Jo Turner-Attwell is an intern at Pontydysgu who is discovering she has more to write in a blog than she originally thought.
Jo Turner-Attwell is an intern at Pontydysgu who is discovering she has more to write in a blog than she originally thought.
This prezi presentation discusses the relationship between games and learning. Designed in the form of a game itself and with different mediums along the way, including video, images, the presentation presents a new perspective on the value of games in learning. It can also be worth checking out other prezi presentations by Maria Andersen such as Mathmatweets.
Ever a lover of infographics this new video caught my attention. With a tetris like theme it presents various UK financial statistics simply and effectively.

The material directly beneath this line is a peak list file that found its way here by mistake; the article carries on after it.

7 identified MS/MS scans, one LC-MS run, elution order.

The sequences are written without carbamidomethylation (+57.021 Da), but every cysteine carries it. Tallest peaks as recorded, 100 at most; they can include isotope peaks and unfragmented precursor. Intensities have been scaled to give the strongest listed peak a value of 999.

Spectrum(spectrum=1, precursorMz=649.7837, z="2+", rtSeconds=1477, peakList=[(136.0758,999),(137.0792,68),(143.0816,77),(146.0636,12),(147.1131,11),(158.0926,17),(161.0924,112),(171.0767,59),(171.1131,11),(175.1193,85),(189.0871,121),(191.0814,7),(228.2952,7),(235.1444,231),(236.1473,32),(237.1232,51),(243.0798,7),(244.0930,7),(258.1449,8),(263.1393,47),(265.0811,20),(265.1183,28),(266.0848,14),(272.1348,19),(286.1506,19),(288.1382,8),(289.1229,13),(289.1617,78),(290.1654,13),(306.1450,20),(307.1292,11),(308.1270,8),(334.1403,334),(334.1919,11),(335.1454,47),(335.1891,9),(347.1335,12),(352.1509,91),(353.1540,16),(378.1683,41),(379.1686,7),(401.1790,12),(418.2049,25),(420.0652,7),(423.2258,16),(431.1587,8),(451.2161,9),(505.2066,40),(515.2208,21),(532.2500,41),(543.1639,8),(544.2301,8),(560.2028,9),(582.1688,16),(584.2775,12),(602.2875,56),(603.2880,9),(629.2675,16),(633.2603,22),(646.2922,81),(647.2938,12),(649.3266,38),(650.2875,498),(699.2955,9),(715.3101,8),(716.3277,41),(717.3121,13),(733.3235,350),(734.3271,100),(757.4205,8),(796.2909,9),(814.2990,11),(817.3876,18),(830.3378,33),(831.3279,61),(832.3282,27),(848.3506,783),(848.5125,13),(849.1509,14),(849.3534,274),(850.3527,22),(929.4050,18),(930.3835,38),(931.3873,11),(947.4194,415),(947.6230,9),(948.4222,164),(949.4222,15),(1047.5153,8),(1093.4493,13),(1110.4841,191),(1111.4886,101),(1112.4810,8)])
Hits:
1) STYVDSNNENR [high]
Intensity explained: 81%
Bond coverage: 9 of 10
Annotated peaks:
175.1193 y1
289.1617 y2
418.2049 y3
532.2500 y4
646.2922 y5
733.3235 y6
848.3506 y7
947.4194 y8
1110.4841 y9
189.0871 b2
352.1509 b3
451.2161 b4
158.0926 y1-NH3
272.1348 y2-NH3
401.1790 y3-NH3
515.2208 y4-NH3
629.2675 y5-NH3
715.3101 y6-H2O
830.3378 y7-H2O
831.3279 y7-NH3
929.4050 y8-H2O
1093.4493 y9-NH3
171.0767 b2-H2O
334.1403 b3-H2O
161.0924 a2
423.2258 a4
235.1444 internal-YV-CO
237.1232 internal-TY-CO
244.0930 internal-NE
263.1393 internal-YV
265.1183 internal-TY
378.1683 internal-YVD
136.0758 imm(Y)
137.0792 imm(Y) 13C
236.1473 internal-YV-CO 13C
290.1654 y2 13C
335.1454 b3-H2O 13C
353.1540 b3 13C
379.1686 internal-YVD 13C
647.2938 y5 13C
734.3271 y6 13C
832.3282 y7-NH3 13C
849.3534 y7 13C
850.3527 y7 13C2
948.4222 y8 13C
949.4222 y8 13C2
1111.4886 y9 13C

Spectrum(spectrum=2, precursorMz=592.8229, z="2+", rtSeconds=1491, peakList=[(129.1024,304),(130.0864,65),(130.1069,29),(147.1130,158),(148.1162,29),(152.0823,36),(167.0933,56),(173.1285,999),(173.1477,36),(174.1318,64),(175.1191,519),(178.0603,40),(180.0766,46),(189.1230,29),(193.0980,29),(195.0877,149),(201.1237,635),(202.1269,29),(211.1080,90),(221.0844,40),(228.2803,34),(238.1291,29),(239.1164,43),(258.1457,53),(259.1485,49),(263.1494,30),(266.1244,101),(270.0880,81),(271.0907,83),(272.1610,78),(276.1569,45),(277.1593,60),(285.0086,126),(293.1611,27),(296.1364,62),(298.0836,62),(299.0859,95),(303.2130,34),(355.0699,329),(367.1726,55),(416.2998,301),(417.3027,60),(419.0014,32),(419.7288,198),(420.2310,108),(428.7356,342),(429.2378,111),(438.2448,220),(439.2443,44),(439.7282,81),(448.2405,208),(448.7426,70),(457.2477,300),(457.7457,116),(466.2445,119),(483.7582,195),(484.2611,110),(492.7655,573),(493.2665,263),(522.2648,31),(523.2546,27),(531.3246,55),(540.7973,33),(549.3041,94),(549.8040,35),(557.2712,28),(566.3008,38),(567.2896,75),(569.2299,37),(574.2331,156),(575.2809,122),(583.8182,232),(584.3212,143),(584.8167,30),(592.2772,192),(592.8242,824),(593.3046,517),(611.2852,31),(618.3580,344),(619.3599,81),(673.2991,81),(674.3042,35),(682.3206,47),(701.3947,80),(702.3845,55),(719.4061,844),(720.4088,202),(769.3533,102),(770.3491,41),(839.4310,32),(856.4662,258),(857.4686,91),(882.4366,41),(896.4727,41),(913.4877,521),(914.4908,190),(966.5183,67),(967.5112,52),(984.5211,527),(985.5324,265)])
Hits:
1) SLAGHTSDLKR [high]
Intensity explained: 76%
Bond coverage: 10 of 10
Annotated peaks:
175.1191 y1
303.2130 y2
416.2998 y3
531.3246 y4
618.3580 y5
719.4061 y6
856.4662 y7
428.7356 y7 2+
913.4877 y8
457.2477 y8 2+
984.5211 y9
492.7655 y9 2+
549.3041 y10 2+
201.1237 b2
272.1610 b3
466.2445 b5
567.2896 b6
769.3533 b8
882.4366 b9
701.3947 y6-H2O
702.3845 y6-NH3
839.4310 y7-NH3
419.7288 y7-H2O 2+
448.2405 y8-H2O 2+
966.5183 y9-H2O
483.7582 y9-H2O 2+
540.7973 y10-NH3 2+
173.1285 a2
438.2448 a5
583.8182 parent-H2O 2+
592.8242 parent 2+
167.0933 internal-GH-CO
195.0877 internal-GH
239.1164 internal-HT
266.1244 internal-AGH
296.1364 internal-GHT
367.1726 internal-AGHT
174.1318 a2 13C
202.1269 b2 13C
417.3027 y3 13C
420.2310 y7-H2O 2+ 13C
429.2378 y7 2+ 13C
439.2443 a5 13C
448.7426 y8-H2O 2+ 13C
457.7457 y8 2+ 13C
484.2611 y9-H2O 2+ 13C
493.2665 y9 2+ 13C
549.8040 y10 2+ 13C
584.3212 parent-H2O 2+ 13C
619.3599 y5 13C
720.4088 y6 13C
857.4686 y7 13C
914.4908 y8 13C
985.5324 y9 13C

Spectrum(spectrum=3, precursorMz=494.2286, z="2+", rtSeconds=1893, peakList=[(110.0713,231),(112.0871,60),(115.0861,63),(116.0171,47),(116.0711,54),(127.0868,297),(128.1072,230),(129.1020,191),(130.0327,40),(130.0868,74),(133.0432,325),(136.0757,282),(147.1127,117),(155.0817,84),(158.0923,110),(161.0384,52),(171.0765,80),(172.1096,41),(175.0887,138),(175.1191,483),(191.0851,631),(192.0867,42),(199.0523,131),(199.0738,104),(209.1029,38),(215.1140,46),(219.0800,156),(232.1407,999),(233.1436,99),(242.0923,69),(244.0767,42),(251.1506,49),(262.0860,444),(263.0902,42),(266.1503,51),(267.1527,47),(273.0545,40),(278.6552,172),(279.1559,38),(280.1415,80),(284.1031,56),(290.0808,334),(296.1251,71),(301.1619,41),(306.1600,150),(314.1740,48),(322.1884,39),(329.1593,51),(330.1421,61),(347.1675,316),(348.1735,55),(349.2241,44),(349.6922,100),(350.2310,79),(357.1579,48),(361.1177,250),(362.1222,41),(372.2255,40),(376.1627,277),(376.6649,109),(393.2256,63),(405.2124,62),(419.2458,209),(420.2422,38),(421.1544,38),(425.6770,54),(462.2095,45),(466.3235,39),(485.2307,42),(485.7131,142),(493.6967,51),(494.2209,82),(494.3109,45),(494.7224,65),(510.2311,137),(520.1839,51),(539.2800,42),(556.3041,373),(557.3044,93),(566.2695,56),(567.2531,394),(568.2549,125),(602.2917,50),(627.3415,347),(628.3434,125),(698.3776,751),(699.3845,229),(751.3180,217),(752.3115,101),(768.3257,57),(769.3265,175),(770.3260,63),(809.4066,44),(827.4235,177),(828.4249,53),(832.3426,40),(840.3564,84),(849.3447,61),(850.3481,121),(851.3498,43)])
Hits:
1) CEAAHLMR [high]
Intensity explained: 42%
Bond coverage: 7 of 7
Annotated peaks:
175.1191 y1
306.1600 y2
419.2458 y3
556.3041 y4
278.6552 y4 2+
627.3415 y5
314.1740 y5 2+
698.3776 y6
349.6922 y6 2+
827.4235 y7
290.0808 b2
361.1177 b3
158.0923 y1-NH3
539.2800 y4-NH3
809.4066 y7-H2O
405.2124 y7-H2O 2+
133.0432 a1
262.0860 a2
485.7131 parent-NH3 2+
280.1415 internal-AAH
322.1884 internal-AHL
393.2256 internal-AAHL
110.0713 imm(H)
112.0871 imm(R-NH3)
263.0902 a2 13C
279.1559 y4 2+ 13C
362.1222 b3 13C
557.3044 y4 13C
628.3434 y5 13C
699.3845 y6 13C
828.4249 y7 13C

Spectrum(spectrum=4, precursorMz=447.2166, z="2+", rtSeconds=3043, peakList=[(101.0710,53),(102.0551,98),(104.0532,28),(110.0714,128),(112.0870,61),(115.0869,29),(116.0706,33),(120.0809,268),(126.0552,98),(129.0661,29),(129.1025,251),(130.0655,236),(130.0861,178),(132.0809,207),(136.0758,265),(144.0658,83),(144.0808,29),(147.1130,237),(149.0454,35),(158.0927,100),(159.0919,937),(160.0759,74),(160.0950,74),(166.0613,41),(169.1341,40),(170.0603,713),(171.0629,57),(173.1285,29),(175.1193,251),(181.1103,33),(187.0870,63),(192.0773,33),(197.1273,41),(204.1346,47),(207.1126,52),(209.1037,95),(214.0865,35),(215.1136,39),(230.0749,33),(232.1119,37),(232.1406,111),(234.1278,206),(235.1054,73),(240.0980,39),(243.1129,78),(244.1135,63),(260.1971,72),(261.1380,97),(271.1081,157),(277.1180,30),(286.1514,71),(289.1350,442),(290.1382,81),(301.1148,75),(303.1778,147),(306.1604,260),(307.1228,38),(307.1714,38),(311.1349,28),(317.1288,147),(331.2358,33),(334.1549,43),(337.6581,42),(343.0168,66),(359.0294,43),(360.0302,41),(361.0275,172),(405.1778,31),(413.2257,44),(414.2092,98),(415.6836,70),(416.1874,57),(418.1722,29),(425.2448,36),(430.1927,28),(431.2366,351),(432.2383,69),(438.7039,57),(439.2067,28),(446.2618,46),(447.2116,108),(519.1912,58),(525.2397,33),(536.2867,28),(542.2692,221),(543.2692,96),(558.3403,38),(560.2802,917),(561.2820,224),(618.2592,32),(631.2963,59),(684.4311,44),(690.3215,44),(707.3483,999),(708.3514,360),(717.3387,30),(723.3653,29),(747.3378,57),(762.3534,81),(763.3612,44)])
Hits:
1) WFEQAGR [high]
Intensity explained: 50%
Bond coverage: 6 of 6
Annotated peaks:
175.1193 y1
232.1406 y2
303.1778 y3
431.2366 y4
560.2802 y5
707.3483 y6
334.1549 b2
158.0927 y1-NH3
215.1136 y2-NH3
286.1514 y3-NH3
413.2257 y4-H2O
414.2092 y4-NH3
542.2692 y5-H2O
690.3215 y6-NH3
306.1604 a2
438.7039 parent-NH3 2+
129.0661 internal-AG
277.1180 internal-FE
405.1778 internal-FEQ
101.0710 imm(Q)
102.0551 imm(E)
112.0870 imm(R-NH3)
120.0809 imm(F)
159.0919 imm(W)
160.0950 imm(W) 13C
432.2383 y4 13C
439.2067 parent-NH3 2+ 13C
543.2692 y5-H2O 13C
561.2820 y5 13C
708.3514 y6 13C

by Alison Blank
Being a bit of a maths geek this presentation appealed to me straight away. In addition I think Alison Blank has got it bang on, Maths is a fascinating subject and is dulled down by the lack of the bigger picture and the teaching methods can often hinder students from reaching their true potential. In addition I think some of the teaching suggestions that come out towards the end of the presentation related to engaging students in learning about Mathematics hinted towards encouraging students to lead the way with their own learning whilst working in the boundaries of the school system. This is similar to the basis of the theory of PLE’s something that, since currently being at the PLE conference in Barcelona, grabbed my interest.